Skip to content
Includes Expert Content
Droopy eyelid
avatar
An_250204 posted:
I am a 32 year old male with what I consider a good healthy diet. I haven't had red meat or pork for about 10 years, and I maintain a good exercise routine.
Less than a week ago, my left eyelid started twitching and as of a couple of days my eyelid has gotten droopy. I've also gotten headaches (I'm not sure if the headaches are the cause to my droopy/lazy eye lid) and my eye just feels swollen, but its not. I visited my general doctor and he recommended an MRI. This morning, I got a call with my results and everything checks out clear. So if there's nothign wrong as of now then why is this happening to me? Please let me know whats causing my lazy eyelid.
Reply
 
avatar
Ansulew responded:
I'm not sure, but try to check into an oculoplastic eye doctor. They know details about the eye lids, tear ducts and the orbits of the eyes. They also do plastic surgery, but who knows if that is necessary?? I had a blocked tear duct for a long time, and an oculoplastic eye doctor flushed my tear ducts with saline solution, and that helped me. At least the doctor could give you insight as to what could be happening.
 
avatar
Alan M Kozarsky, MD responded:
I am sorry that you are having problems.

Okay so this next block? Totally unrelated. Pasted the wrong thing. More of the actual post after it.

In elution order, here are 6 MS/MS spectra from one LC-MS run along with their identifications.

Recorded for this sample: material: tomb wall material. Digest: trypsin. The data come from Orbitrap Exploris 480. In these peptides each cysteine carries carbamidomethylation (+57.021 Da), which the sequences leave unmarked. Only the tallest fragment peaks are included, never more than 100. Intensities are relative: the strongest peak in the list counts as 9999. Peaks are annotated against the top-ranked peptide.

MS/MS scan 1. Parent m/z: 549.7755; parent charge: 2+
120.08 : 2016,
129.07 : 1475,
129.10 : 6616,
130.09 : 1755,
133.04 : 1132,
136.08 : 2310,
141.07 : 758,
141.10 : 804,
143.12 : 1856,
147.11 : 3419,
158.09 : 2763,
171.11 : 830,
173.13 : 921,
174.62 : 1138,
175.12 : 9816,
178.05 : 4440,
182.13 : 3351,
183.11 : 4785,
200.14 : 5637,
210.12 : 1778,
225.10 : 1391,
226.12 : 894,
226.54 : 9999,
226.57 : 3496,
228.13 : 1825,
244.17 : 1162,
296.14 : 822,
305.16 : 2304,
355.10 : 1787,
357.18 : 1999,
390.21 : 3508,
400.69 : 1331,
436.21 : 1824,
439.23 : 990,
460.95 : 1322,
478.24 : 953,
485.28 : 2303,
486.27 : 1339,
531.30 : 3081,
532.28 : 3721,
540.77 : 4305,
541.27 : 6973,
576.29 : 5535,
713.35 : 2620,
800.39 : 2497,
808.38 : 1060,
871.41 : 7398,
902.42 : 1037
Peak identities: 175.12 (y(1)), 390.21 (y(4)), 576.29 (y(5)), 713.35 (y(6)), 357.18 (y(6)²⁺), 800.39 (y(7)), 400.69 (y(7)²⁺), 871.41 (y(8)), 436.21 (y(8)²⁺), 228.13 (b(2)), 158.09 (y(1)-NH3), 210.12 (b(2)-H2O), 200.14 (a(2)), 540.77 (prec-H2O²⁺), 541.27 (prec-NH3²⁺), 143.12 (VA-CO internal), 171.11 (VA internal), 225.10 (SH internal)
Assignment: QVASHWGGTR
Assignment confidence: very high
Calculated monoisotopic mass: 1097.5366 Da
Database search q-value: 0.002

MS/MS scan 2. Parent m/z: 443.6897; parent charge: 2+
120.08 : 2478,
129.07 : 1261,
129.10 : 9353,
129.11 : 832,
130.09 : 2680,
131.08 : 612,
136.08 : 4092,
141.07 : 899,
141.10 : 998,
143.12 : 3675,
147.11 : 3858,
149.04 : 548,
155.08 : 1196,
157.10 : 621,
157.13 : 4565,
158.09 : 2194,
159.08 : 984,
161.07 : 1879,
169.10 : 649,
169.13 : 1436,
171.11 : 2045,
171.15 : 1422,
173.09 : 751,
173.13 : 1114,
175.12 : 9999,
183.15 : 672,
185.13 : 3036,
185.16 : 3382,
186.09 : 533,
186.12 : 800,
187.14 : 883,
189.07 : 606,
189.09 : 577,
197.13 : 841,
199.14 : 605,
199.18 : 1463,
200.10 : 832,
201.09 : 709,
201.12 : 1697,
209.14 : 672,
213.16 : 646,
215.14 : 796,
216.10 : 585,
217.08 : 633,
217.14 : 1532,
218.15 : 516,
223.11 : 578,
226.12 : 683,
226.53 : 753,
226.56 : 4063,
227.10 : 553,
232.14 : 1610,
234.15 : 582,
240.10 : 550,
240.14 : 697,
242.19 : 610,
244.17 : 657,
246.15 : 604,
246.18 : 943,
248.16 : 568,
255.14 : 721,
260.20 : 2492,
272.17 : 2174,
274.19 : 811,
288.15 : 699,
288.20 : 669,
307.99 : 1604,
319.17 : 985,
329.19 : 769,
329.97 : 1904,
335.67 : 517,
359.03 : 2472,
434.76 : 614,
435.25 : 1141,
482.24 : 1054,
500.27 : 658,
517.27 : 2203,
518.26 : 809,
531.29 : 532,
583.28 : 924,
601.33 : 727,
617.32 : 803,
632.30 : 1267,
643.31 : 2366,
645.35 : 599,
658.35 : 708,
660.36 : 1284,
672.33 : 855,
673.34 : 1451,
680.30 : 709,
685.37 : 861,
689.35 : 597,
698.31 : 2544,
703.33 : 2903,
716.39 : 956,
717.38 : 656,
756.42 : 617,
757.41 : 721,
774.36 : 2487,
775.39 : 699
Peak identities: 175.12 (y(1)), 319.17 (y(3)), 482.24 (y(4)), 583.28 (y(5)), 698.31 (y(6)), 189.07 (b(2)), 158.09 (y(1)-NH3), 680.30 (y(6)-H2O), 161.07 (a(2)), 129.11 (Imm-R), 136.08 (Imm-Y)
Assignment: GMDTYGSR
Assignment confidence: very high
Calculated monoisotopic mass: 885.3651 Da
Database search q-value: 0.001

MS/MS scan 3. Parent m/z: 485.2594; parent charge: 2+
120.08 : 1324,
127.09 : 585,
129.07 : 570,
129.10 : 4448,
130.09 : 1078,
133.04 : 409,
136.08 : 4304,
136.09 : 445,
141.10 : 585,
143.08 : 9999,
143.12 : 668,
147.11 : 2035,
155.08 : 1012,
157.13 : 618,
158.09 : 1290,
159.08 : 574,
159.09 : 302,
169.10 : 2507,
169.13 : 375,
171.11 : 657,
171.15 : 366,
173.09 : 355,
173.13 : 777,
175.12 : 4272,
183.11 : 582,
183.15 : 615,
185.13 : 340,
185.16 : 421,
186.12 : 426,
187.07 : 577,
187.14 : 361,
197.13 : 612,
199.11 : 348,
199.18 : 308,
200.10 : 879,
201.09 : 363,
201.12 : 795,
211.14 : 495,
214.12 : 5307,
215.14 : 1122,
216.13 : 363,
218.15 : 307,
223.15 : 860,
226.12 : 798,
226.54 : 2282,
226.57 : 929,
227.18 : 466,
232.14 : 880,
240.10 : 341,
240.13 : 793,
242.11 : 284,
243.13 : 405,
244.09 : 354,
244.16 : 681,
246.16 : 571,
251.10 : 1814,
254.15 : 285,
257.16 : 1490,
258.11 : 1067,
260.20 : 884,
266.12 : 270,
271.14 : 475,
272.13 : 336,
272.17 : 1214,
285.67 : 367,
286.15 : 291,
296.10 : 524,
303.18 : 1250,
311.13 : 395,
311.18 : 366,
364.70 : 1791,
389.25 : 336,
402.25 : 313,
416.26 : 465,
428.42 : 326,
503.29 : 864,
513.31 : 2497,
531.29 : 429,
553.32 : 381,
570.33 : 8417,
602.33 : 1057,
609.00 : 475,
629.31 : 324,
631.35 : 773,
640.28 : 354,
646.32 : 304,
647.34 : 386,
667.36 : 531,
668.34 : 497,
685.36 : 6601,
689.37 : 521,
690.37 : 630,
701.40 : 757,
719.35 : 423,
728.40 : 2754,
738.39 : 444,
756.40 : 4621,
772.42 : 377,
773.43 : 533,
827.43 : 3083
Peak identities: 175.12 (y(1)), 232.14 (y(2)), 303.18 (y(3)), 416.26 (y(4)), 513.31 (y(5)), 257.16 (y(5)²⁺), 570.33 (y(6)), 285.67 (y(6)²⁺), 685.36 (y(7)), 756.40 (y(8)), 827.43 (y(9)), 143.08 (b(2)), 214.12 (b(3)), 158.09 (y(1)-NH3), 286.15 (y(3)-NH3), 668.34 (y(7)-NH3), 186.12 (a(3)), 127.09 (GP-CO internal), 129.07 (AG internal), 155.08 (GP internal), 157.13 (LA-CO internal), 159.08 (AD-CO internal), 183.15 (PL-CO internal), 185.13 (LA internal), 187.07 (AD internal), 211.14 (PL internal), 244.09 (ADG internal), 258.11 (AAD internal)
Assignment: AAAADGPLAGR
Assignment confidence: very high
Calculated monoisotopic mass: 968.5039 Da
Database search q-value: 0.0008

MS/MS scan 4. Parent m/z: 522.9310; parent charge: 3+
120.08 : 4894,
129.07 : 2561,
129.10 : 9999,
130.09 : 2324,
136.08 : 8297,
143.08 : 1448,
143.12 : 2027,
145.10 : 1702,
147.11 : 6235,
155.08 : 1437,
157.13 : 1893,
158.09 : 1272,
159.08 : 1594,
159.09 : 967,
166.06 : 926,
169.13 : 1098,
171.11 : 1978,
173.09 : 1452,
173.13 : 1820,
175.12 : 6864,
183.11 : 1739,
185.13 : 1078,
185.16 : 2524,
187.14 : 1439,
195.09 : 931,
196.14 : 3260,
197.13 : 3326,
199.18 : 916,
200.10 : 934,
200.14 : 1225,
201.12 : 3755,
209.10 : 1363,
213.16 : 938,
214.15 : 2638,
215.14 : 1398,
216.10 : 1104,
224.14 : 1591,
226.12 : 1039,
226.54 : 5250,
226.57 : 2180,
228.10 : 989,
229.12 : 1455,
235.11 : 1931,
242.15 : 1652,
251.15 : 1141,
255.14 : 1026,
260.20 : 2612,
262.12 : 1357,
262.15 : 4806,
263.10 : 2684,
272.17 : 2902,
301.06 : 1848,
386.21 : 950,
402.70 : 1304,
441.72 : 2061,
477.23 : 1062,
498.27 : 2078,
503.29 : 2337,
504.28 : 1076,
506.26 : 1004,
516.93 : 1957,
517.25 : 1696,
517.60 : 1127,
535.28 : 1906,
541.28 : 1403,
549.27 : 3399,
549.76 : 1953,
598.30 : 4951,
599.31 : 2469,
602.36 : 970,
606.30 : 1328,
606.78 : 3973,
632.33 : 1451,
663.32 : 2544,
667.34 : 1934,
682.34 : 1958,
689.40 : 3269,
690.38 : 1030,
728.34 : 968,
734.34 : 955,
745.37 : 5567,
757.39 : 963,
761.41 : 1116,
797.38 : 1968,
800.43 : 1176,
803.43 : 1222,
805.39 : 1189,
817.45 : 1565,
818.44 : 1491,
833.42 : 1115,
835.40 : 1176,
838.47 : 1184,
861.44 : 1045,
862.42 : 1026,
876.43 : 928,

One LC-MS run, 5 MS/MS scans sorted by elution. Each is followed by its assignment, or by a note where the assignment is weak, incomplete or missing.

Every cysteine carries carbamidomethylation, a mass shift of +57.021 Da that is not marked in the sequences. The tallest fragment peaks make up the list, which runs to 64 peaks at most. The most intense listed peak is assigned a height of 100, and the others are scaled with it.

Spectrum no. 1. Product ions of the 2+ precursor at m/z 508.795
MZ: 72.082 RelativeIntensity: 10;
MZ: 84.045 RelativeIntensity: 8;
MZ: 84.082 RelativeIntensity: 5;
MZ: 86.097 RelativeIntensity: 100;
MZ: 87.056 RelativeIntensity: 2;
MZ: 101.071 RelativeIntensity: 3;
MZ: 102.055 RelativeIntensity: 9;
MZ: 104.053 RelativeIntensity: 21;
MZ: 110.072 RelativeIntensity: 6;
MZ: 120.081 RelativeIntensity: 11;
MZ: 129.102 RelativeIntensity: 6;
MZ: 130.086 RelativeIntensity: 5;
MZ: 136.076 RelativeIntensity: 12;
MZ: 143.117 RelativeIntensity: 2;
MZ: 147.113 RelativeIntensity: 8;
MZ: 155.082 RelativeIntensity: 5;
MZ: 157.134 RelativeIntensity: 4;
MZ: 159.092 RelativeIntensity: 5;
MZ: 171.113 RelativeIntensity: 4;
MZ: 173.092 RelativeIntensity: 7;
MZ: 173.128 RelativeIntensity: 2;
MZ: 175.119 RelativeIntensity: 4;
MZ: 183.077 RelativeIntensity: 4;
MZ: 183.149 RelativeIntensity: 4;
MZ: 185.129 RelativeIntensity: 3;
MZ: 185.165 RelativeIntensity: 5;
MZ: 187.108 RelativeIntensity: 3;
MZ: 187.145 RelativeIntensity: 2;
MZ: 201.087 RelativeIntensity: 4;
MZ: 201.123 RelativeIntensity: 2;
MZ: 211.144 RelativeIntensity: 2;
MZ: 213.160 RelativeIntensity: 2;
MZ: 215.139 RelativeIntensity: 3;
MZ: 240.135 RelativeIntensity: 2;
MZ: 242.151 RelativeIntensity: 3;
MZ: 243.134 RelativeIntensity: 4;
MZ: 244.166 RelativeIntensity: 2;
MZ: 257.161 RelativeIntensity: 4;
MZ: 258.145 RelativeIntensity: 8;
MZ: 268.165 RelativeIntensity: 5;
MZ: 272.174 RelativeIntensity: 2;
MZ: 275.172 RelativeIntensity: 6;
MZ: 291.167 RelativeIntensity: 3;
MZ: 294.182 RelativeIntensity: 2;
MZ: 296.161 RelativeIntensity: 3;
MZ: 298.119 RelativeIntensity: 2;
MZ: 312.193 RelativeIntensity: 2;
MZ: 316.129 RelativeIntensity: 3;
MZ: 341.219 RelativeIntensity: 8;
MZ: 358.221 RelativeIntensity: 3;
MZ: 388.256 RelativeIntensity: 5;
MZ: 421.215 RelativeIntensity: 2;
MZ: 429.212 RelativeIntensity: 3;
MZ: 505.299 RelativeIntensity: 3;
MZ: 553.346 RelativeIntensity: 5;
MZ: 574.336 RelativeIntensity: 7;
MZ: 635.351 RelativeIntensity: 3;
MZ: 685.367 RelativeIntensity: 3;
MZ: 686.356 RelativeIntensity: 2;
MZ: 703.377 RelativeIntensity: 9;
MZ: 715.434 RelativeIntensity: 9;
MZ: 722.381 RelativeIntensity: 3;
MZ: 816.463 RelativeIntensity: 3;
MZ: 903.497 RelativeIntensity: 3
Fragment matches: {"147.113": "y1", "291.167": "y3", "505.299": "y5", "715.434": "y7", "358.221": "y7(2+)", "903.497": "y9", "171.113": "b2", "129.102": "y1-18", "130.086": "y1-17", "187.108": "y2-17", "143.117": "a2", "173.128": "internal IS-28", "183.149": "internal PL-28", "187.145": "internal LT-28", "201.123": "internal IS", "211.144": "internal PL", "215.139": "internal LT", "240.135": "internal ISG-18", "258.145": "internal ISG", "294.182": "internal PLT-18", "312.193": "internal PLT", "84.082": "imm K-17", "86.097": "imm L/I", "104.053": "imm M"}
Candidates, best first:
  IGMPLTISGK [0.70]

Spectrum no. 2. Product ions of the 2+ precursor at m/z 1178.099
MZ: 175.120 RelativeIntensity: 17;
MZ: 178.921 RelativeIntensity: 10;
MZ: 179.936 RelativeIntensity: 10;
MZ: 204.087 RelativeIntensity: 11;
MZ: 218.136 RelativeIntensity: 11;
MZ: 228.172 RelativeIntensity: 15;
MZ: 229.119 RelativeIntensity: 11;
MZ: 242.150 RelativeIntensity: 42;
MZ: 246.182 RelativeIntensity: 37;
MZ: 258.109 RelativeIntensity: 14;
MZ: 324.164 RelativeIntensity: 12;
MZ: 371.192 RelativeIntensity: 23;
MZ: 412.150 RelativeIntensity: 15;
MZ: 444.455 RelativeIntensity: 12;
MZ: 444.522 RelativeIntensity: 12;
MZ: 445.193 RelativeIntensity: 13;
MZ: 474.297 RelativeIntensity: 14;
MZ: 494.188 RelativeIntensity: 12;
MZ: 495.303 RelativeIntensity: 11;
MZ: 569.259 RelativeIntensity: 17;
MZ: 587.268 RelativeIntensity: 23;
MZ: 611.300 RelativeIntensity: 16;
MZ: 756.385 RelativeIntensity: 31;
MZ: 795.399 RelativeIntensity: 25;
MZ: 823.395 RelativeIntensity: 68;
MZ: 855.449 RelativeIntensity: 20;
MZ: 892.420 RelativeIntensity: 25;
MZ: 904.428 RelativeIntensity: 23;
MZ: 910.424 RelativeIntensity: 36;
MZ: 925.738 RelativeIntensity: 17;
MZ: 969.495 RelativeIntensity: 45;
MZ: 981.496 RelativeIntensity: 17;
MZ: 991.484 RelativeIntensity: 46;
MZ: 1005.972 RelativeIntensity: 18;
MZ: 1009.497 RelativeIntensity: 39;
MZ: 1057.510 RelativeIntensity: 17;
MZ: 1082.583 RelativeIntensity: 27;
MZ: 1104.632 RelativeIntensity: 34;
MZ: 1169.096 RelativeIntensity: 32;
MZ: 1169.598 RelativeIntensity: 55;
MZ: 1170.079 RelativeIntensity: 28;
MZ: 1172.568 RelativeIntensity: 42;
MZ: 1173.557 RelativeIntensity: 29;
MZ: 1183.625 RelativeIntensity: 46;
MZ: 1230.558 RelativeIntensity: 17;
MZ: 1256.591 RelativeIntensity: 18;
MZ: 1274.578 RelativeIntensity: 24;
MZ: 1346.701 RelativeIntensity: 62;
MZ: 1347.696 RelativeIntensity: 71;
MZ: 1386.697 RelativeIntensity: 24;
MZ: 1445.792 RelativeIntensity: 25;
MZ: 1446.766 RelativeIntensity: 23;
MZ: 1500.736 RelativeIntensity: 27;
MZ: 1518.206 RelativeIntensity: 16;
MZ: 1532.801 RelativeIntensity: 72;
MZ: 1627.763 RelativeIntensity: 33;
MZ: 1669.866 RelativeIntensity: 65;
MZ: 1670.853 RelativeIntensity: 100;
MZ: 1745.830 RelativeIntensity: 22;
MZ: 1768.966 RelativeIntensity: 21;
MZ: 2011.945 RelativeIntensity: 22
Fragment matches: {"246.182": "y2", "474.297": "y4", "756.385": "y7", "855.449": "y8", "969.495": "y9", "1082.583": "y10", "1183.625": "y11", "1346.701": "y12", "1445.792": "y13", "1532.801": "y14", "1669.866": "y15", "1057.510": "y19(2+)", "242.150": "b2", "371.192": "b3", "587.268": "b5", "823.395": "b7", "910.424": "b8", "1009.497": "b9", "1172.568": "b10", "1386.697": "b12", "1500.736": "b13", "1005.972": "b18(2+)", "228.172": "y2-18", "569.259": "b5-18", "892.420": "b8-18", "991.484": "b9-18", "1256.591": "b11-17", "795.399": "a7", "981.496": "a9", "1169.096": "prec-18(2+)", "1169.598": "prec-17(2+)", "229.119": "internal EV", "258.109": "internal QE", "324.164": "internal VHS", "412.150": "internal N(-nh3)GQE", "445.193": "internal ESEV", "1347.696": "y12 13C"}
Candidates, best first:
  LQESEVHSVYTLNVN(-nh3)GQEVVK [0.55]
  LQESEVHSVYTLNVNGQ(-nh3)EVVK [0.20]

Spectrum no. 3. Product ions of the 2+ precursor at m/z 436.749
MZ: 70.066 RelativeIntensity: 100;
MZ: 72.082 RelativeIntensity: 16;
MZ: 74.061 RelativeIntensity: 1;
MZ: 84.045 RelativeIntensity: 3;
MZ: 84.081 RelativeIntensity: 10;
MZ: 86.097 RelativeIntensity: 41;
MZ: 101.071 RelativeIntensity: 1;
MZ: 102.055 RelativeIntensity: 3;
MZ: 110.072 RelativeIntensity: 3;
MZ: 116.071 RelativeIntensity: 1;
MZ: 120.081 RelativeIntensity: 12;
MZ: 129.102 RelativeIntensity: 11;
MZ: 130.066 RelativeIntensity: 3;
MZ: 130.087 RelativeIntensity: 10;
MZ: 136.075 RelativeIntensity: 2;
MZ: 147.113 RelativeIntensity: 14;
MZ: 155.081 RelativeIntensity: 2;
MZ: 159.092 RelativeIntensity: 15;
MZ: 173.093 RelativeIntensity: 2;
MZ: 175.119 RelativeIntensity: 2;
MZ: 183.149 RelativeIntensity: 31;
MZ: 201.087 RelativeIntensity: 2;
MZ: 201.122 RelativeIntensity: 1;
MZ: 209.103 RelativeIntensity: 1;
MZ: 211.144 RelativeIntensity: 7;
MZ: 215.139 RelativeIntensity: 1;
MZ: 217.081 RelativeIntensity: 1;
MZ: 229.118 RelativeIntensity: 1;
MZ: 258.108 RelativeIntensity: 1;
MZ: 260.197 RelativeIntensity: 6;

Twitching of the eyelid is a common symptom which is nearly always harmless. It will usually resolve after a few days or weeks.

On the other hand, relatively sudden drooping of the eyelid, a condition that we call ptosis, especially in a young person, is much more suggestive of a neurological condition. There are two systems of nerves which keep the eyelid open and if there is an interruption of either nerve pathway, the eyelid will droop.

The eyelid can also droop on the basis of conditions which affect the muscles which keep the eyelid in a normal an elevated position. An example of such a condition is myasthenia gravis.
The concern for a neurological condition is increased if you have a new onset of headache which started at the same time as a drooping eyelid. A normal MRI is good news but this does not look at all of the nerve pathways and the MRI can't "see" very small abnormalities of the blood vessels which surround the nerves which keep the eyelid normally elevated.

With all of this said, the best doctor to evaluate this situation would be a neuro-ophthalmologist. This is a doctor trained in both neurology and ophthalmology. You can find one by going to www.AAO.org and selecting "Find an Eye MD" from the top tabs and then searching for a specialist in "Neuro-Ophthalmology". If one is not available in your area, the second choice would be a neurologist.

Because of all of the possibilities including some that require immediate diagnosis and treatment, I would make the appointment today.


Featuring Experts

Alan Kozarsky, MD, is one of the leading corneal, cataract, and vision correction specialists in the country and was selected again this year by Atla...More

Helpful Tips

traumatic mydriasis
[br>Well , are second corneal transplantation surgery and fake iris implantation surgery performed simultaniously or separately ? ... More
Was this Helpful?
1 of 1 found this helpful

Related News

There was an error with this newsfeed

Related Drug Reviews

  • Drug Name User Reviews

Report Problems With Your Medications to the FDA

FDAYou are encouraged to report negative side effects of prescription drugs to the FDA. Visit the FDA MedWatch website or call 1-800-FDA-1088.